Roosevelt foresaw their demise, predicting early in the 1930s that private charity efforts would wither. Government aid, he argued, must be extended ‘not as a matter of charity but as a matter of social duty’.38 The policies of the Hoover-Mellon alliance have been much commented in recent years, as both Democrats and Republicans advance fiscal policies reminiscent of Mellon’s time in the US treasury. The economist Paul Krugman puts it bluntly: ‘Mellon-style liquidationism is now the official doctrine of the G.O.P’.39 But the recent focus on economic similarities has overshadowed attention to something less perceptible: shared ideological commitment. Like Carnegie before him and Fries today, Mellon was a firm believer in the credo that wealth concentration will inevitably foster collective benefits. The idea that we should augment the wealth of the richest 1 per cent so they have more to spend on charity is trickle-down theory in its baldest form.
Money and Government: The Past and Future of Economics by Robert Skidelsky
anti-globalists, Asian financial crisis, asset-backed security, bank run, banking crisis, banks create money, barriers to entry, Basel III, basic income, Ben Bernanke: helicopter money, Big bang: deregulation of the City of London, Bretton Woods, British Empire, business cycle, capital controls, Capital in the Twenty-First Century by Thomas Piketty, Carmen Reinhart, central bank independence, cognitive dissonance, collapse of Lehman Brothers, collateralized debt obligation, collective bargaining, constrained optimization, Corn Laws, correlation does not imply causation, credit crunch, Credit Default Swap, credit default swaps / collateralized debt obligations, David Graeber, David Ricardo: comparative advantage, debt deflation, Deng Xiaoping, Donald Trump, Eugene Fama: efficient market hypothesis, eurozone crisis, financial deregulation, financial innovation, Financial Instability Hypothesis, forward guidance, Fractional reserve banking, full employment, Gini coefficient, Growth in a Time of Debt, Hyman Minsky, income inequality, incomplete markets, inflation targeting, invisible hand, Isaac Newton, John Maynard Keynes: Economic Possibilities for our Grandchildren, John Maynard Keynes: technological unemployment, Joseph Schumpeter, Kenneth Rogoff, labour market flexibility, labour mobility, law of one price, liberal capitalism, light touch regulation, liquidationism / Banker’s doctrine / the Treasury view, liquidity trap, market clearing, market friction, Martin Wolf, means of production, Mexican peso crisis / tequila crisis, mobile money, Mont Pelerin Society, moral hazard, mortgage debt, new economy, Nick Leeson, North Sea oil, Northern Rock, offshore financial centre, oil shock, open economy, paradox of thrift, Pareto efficiency, Paul Samuelson, placebo effect, price stability, profit maximization, quantitative easing, random walk, regulatory arbitrage, rent-seeking, reserve currency, Richard Thaler, rising living standards, risk/return, road to serfdom, Robert Shiller, Robert Shiller, Ronald Reagan, savings glut, secular stagnation, shareholder value, short selling, Simon Kuznets, structural adjustment programs, The Chicago School, The Great Moderation, the payments system, The Wealth of Nations by Adam Smith, Thomas Malthus, Thorstein Veblen, too big to fail, trade liberalization, value at risk, Washington Consensus, yield curve, zero-sum game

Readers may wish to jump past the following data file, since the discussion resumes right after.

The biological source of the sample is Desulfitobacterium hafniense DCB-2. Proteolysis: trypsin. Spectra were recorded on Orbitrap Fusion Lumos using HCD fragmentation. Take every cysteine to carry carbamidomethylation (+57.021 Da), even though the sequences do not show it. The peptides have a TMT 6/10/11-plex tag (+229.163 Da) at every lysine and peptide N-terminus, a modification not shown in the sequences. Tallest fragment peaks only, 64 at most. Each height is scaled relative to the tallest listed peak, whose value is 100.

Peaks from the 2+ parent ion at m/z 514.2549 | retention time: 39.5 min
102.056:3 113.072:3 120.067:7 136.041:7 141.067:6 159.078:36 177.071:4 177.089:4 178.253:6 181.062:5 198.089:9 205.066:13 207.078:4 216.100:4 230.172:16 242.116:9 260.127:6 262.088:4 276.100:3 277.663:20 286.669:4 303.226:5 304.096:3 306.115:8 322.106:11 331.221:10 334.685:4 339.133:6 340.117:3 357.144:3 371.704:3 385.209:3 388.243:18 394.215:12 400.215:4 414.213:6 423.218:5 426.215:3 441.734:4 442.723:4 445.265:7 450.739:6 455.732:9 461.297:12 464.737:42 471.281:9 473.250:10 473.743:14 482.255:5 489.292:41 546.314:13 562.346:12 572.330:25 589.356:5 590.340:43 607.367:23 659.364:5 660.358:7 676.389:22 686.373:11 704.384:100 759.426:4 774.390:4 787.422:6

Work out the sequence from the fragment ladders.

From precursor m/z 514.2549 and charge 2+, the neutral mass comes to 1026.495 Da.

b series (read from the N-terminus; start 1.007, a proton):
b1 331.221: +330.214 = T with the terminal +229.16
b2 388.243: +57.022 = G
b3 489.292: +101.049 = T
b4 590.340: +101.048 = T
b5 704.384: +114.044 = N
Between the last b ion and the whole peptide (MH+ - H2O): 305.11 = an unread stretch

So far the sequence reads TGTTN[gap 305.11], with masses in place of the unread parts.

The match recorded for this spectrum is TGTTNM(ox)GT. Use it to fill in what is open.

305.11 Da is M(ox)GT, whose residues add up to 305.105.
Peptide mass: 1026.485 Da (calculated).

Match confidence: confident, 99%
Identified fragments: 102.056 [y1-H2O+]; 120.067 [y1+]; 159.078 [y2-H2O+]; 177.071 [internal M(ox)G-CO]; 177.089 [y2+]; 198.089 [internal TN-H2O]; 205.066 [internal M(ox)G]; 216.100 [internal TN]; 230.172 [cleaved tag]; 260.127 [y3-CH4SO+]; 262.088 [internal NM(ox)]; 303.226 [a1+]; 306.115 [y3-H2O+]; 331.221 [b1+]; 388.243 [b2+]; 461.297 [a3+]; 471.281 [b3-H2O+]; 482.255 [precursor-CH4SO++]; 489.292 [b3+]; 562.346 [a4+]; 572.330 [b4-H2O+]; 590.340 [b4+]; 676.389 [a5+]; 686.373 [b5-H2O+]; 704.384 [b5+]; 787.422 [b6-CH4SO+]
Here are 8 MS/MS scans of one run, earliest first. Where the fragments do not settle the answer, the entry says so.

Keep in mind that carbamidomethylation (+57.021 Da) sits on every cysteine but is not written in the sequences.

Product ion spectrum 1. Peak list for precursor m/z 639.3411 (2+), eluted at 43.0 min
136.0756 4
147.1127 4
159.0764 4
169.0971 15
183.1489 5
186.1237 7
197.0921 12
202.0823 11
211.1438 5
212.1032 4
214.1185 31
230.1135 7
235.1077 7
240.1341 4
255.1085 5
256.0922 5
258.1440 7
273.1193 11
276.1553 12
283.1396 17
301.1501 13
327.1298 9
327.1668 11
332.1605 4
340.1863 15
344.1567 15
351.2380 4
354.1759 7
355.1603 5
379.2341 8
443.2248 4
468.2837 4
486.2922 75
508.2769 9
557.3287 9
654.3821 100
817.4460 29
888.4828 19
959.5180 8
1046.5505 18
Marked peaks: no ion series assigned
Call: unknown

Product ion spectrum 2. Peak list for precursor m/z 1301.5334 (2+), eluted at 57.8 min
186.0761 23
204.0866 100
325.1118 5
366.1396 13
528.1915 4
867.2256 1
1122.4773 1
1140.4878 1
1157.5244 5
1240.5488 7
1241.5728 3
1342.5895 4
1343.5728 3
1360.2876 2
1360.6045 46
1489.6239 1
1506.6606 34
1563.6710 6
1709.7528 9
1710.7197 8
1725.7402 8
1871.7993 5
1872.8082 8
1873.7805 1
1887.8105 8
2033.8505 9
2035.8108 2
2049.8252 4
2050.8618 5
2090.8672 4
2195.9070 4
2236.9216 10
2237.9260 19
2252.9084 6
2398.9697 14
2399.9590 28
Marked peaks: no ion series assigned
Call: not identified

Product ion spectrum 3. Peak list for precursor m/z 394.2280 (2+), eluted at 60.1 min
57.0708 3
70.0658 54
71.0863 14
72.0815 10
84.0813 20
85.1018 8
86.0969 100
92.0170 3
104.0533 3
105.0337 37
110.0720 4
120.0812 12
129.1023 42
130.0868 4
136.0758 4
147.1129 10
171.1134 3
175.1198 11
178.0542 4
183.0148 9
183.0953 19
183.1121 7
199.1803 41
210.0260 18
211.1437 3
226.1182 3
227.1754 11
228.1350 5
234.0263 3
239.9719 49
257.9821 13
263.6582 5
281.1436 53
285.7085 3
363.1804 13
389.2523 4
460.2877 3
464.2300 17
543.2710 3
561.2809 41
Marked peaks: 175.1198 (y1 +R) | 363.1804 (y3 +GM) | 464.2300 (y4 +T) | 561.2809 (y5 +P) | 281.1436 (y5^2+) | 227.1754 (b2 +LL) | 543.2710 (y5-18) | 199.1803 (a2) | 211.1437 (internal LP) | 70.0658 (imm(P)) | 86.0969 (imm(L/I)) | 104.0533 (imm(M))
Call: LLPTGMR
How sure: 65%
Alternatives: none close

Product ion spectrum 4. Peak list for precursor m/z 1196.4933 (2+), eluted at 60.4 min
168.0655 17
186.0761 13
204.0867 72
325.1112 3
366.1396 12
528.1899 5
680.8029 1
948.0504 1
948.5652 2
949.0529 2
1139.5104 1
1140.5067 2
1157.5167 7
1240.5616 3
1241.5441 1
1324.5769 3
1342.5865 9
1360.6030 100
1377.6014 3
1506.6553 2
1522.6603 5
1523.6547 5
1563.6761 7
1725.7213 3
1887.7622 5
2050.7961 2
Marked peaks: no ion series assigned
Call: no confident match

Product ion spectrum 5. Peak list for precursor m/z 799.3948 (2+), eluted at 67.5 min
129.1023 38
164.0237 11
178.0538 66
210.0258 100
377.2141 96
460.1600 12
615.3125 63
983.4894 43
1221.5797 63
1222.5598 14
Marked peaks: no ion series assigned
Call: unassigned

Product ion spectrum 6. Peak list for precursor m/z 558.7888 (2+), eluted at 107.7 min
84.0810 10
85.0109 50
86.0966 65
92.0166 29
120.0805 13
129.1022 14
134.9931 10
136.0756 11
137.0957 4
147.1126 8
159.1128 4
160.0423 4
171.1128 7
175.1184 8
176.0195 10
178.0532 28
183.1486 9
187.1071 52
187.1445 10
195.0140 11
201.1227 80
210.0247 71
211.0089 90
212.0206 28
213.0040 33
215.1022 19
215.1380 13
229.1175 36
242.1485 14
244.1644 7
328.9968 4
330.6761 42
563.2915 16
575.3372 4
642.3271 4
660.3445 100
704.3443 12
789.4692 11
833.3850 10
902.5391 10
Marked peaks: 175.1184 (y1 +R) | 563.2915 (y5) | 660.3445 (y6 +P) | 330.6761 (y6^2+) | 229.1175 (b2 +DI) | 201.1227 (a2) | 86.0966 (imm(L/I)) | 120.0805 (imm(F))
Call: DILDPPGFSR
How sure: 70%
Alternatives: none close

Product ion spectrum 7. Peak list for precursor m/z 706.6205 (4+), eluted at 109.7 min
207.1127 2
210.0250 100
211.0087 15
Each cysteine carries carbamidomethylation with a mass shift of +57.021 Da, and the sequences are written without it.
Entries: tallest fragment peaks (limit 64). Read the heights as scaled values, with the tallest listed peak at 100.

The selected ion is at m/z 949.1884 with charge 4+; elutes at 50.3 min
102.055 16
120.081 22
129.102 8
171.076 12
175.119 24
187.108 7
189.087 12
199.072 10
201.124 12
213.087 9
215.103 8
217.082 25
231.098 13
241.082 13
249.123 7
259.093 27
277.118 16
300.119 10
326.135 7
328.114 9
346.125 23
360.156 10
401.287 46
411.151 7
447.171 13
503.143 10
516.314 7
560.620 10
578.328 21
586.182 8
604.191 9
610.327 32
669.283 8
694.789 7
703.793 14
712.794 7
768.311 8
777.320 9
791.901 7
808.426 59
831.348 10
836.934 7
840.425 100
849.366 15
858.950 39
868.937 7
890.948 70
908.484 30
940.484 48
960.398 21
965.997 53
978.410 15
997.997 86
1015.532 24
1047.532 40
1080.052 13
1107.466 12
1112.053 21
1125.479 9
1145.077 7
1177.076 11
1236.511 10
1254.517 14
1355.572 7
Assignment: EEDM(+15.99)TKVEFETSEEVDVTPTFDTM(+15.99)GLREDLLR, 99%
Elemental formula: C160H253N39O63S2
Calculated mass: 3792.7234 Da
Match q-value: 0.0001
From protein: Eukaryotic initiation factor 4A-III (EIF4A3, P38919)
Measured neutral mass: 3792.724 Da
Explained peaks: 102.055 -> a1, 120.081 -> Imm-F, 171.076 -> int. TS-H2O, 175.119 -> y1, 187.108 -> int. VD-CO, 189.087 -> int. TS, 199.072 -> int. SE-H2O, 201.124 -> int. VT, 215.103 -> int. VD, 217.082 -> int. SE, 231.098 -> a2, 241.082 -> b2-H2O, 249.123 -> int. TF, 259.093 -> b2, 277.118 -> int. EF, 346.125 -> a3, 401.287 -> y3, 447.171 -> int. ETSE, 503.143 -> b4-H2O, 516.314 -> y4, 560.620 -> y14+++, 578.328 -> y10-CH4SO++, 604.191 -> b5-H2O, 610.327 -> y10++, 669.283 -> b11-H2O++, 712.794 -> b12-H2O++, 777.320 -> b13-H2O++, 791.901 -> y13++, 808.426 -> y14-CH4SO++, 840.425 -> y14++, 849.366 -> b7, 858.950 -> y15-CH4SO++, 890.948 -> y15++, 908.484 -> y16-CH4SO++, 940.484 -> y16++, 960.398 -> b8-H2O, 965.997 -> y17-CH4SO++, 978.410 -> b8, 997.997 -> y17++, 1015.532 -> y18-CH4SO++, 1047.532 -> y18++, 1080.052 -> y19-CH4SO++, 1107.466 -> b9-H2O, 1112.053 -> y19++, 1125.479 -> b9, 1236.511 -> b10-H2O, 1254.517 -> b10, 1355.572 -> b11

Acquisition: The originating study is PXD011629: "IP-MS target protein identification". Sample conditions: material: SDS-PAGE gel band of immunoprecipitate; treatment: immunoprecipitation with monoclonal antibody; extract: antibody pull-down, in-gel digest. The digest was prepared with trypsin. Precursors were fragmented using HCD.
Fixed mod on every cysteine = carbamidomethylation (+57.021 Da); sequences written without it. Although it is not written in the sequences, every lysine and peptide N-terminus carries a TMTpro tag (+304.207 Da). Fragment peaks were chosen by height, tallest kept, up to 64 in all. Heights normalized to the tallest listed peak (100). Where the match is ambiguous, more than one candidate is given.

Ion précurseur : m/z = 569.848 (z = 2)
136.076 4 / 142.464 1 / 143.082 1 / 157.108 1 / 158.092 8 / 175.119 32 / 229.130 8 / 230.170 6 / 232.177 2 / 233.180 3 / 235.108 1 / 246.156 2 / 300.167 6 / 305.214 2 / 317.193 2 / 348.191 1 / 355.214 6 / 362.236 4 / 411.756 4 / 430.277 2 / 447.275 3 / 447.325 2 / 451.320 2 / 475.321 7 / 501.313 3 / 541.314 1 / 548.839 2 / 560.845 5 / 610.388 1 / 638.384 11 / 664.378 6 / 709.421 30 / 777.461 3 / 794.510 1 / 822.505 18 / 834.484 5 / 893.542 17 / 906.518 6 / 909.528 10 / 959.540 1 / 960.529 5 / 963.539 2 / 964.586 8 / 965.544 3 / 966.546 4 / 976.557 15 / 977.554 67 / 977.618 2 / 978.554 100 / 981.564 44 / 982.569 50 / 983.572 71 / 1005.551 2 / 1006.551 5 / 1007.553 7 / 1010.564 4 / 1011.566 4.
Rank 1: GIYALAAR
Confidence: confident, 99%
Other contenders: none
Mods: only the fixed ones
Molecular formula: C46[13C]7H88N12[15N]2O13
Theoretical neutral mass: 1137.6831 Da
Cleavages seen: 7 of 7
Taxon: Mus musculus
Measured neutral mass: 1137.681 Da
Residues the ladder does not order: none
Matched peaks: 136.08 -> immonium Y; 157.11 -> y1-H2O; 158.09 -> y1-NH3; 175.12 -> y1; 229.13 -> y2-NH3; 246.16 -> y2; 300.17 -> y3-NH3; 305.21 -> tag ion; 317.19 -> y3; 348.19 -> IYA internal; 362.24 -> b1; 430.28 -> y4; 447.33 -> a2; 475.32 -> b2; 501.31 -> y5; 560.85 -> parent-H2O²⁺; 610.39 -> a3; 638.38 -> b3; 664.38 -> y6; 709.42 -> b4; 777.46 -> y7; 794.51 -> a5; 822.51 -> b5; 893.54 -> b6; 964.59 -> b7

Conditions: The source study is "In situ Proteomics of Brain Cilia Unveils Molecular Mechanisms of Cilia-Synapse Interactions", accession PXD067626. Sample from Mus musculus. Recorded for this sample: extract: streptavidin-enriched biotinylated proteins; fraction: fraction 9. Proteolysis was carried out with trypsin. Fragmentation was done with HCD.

It is not money which controls expectations about the economy; it is expectations about the economy which control expectations about money. In a deep slump it was no longer enough to manage expectations about the future of the price level; the expectations which needed managing were about the future of output and employment. This required fiscal policy. But fiscal policy to fight the slump offered its own obstacle in the form of the Treasury View, presented at the Macmillan Committee by the formidable Sir Richard Hopkins. Keynes thought he knew what the Treasury View was, and that he was in a position to refute it. The Treasury had claimed that loan-financed public spending could not add to investment and employment, only divert them from existing uses. This was true, Keynes was prepared to say, only on the assumption of full employment. But Hopkins had foreseen this. The Treasury was not opposed to government borrowing as such, Hopkins told Keynes; it was not even claiming that all private capital was being used.